The location of a wind farm can play a key role in the potential for wind energy to add or detract from stability on the electric grid, according to researchers at North Carolina State University and Johns Hopkins University. The paper, released this month,  notes that some wind farms, because of their location and the fact that wind generators differ from conventional generator systems, might actually worsen instability when there are disturbances on the grid, increasing the risk of power outages; others, in turn, could bolster the grid if sited in favorable locations. (See related quiz: “What You Don’t Know About Wind Energy.”)

The paper’s authors detail a technique employing controllers to moderate the flow of wind power coming onto the grid by matching control efforts between wind farms and energy storage facilities. “By matching the behavior of the two controllers, we can produce the desired damping effect on the power flow and restore stable grid behavior,” said senior author Aranya Chakrabortty in a release about the paper. (See related story: “New ‘Flexible’ Power Plants Sway to Keep Up With Renewables.”)

The researchers point out that their system can be put to use regardless of where the turbines and batteries are located, making it applicable in decentralized systems over large geographical areas.

Though wind energy accounts for just a small percentage of U.S. electricity generation as a whole (3.4 percent in 2012), it is growing by leaps and bounds: the added electricity generation capacity for wind in 2012 was larger than for any other source, and is expected to grow by nearly 50 percent between 2015 and 2040, according to the Energy Information Administration.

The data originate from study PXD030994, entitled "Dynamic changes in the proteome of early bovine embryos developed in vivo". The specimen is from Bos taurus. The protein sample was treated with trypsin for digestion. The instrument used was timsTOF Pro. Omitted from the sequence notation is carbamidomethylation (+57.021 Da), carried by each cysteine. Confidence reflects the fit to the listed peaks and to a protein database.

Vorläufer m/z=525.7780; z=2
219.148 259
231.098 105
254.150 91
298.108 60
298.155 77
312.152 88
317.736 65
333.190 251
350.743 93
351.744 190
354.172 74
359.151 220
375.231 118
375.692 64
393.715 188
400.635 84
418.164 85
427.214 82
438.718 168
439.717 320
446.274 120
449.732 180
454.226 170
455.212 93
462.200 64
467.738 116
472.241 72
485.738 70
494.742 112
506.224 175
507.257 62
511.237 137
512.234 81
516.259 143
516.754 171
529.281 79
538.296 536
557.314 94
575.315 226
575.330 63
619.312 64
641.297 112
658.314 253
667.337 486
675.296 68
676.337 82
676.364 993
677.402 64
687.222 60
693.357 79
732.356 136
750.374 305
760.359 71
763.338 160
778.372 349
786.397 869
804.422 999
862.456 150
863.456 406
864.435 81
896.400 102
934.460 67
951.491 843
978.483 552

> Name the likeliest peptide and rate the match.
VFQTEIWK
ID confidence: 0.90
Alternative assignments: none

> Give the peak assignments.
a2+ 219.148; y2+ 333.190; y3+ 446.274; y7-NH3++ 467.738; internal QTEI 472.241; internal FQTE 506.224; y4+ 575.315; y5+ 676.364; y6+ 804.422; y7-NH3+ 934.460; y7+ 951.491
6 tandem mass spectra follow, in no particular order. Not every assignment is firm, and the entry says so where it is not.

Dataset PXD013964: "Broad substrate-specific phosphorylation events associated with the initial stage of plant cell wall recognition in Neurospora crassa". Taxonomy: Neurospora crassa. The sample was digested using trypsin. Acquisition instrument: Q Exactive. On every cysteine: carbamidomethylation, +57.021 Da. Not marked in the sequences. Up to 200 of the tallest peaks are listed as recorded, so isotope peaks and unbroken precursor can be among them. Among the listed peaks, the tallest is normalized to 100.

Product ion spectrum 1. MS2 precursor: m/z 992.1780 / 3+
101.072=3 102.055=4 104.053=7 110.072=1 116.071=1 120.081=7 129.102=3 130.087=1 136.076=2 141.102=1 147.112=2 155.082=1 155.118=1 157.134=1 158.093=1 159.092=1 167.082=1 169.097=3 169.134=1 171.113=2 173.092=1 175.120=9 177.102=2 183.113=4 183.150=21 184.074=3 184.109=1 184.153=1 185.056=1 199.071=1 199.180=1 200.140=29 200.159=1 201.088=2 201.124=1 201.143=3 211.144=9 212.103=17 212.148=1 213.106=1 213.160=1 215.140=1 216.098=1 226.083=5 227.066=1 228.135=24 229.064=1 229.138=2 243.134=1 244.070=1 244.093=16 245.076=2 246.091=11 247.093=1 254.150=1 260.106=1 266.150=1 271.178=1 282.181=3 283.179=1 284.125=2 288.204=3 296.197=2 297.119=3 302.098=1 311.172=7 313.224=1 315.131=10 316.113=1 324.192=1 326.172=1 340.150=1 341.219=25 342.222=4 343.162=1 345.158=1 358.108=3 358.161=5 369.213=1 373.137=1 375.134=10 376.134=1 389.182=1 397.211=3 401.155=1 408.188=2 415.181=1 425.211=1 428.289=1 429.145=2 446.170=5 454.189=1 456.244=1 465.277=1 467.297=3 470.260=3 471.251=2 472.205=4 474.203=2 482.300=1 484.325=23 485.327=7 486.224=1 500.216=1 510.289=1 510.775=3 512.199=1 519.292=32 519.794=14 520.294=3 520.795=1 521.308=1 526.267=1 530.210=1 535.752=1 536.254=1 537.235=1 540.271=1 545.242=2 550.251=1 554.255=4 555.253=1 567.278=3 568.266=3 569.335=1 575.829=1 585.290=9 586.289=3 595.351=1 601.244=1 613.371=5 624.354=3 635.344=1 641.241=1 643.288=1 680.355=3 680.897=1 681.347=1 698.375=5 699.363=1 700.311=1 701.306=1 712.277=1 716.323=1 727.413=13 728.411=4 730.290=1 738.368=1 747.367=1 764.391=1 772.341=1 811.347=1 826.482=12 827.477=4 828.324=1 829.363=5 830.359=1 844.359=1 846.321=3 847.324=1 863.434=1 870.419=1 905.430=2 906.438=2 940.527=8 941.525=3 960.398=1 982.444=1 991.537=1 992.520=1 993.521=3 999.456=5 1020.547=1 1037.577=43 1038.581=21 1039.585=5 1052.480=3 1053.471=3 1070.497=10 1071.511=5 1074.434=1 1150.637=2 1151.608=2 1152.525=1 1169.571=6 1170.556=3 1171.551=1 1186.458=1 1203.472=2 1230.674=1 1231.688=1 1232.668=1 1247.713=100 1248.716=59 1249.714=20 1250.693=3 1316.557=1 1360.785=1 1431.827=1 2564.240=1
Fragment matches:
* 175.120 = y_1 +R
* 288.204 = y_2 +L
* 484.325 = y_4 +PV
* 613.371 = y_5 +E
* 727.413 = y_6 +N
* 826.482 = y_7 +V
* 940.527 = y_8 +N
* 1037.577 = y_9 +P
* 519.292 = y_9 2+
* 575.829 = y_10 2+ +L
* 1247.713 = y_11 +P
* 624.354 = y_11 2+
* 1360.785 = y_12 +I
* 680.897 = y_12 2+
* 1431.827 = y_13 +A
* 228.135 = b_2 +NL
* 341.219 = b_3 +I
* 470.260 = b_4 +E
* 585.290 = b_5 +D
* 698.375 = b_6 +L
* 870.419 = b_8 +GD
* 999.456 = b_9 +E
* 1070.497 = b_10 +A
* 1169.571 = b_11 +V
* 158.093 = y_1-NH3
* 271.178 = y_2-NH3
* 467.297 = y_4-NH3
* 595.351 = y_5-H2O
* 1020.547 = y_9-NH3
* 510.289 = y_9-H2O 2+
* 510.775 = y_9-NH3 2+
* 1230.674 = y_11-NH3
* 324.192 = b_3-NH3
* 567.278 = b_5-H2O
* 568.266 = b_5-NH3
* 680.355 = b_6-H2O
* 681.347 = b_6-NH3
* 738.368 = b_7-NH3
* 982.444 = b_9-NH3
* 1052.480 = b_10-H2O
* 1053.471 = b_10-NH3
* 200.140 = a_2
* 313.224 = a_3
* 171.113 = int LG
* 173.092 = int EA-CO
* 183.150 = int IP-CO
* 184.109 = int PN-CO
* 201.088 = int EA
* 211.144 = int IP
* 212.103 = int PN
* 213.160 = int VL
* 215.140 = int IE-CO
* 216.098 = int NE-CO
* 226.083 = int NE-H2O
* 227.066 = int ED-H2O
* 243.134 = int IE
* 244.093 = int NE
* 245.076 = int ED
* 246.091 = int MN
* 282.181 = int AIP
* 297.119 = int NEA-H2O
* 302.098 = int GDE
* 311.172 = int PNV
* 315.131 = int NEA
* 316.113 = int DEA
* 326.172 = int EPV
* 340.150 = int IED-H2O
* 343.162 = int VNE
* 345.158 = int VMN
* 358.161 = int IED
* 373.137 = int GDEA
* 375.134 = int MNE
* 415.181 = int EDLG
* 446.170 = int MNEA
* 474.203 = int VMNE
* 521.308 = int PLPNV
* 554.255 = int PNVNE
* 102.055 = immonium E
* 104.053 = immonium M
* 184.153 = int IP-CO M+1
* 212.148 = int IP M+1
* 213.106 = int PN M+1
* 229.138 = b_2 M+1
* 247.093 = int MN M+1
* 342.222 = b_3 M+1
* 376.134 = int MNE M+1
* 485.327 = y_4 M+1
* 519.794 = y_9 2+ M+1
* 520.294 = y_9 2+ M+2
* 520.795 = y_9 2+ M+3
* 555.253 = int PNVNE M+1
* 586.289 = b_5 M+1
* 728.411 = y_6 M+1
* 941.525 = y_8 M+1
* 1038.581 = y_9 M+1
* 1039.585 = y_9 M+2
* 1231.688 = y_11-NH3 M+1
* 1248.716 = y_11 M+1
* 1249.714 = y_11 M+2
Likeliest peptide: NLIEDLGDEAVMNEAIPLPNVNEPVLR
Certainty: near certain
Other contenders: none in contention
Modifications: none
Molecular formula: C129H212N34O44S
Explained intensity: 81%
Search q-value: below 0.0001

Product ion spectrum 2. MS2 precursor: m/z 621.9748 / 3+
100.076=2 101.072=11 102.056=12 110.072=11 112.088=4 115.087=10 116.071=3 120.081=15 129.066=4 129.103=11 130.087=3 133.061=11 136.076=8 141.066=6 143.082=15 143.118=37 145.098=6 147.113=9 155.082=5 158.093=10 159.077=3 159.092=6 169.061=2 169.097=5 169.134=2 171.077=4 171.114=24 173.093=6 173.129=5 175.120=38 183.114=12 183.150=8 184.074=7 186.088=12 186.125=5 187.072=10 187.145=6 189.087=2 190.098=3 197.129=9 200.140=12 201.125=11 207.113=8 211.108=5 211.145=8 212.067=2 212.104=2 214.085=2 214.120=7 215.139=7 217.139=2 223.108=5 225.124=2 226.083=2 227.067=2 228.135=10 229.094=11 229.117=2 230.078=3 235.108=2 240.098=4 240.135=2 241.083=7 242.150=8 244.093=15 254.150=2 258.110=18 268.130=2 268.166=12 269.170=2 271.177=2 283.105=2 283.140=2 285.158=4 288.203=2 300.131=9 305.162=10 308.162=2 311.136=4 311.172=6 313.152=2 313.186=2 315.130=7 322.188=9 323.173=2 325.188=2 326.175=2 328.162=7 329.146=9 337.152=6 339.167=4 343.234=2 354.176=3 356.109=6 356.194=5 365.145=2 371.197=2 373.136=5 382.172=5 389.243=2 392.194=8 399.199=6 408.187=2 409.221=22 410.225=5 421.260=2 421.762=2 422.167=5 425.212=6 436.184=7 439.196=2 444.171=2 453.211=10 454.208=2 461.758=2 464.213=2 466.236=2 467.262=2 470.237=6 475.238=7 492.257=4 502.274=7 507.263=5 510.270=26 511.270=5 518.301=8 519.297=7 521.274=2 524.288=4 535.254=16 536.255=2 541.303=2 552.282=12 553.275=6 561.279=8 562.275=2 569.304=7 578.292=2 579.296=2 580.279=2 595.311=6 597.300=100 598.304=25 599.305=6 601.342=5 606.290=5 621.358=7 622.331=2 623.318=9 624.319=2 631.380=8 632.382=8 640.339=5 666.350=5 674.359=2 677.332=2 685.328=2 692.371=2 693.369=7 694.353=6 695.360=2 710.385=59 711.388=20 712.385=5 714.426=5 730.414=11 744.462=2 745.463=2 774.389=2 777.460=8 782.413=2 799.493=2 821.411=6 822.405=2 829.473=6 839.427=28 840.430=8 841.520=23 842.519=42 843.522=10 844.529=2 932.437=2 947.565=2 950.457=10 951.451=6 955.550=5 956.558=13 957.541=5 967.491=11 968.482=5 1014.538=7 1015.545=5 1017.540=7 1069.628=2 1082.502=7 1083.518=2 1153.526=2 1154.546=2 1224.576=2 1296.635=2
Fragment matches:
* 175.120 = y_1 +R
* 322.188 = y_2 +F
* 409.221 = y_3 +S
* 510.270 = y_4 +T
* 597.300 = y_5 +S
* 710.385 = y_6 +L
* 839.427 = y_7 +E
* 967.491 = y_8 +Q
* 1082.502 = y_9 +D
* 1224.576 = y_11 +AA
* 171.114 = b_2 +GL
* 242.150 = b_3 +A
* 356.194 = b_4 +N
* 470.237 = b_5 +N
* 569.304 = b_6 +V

Meanwhile, creative minds around the world are exploring ways to store surplus wind energy when the breeze generates more than the grid can handle. Ideas for storage vessels range from rock reservoirs to frozen fish. (See related stories: “Too Much Wind Energy? Save It in Underground Volcanic Rock Reservoirs” and “Frozen Fish Help Reel In Germany’s Wind Power.”)

Note: This post has been modified to reflect that wind farm location and equipment, not wind variability, were the key factors in the destabilizing effect researchers sought to correct.


  1. Christina Nunez
    January 6, 2014, 11:13 am

    Michael, thank you for your comment. After contacting the university and verifying that the press release was changed after this was published, I have updated the post and added a note to that effect.

  2. Michael Goggin, AWEA
    January 4, 2014, 11:38 am

    Christina, you should take this article down or significantly revise it immediately, as NC State has taken down their press release to correct the errors in how it presented the study’s findings. In personal correspondence with the study author yesterday, he acknowledged that wind energy’s variability had nothing to do with the study’s results, which is the central claim you make in your article. Wind energy variability is simply too small and slow that have that type of impact. I’d be happy to forward those emails to you if you’d like. NC State is working to correct their press release, which when corrected I expect will highlight what were actually the study’s positive findings about how wind energy can further contribute to reliability by mitigating grid disturbances.

    Michael Goggin
    American Wind Energy Association

  3. John Goese
    Kailua-Kona, Hawaii
    January 3, 2014, 3:45 pm

    Rock reservoirs? Frozen fish?

    Engineers in Europe have already developed and are using computer software that anticipates predicted changes in wind speed and direction, so that 3 – 5 days in the future, the turbine rotor blades adjust their pitch level so as not to overload the grid with excess unneeded electricity. Massive storage facilities will not be needed.

    The Europeans installed offshore wind in 1991. In the U.S., we’re just getting started with offshore wind farms, since we know that at 500′ feet above the ocean surface, the winds are much stronger and consistent than in onshore locations.

    The Europeans are way ahead of us.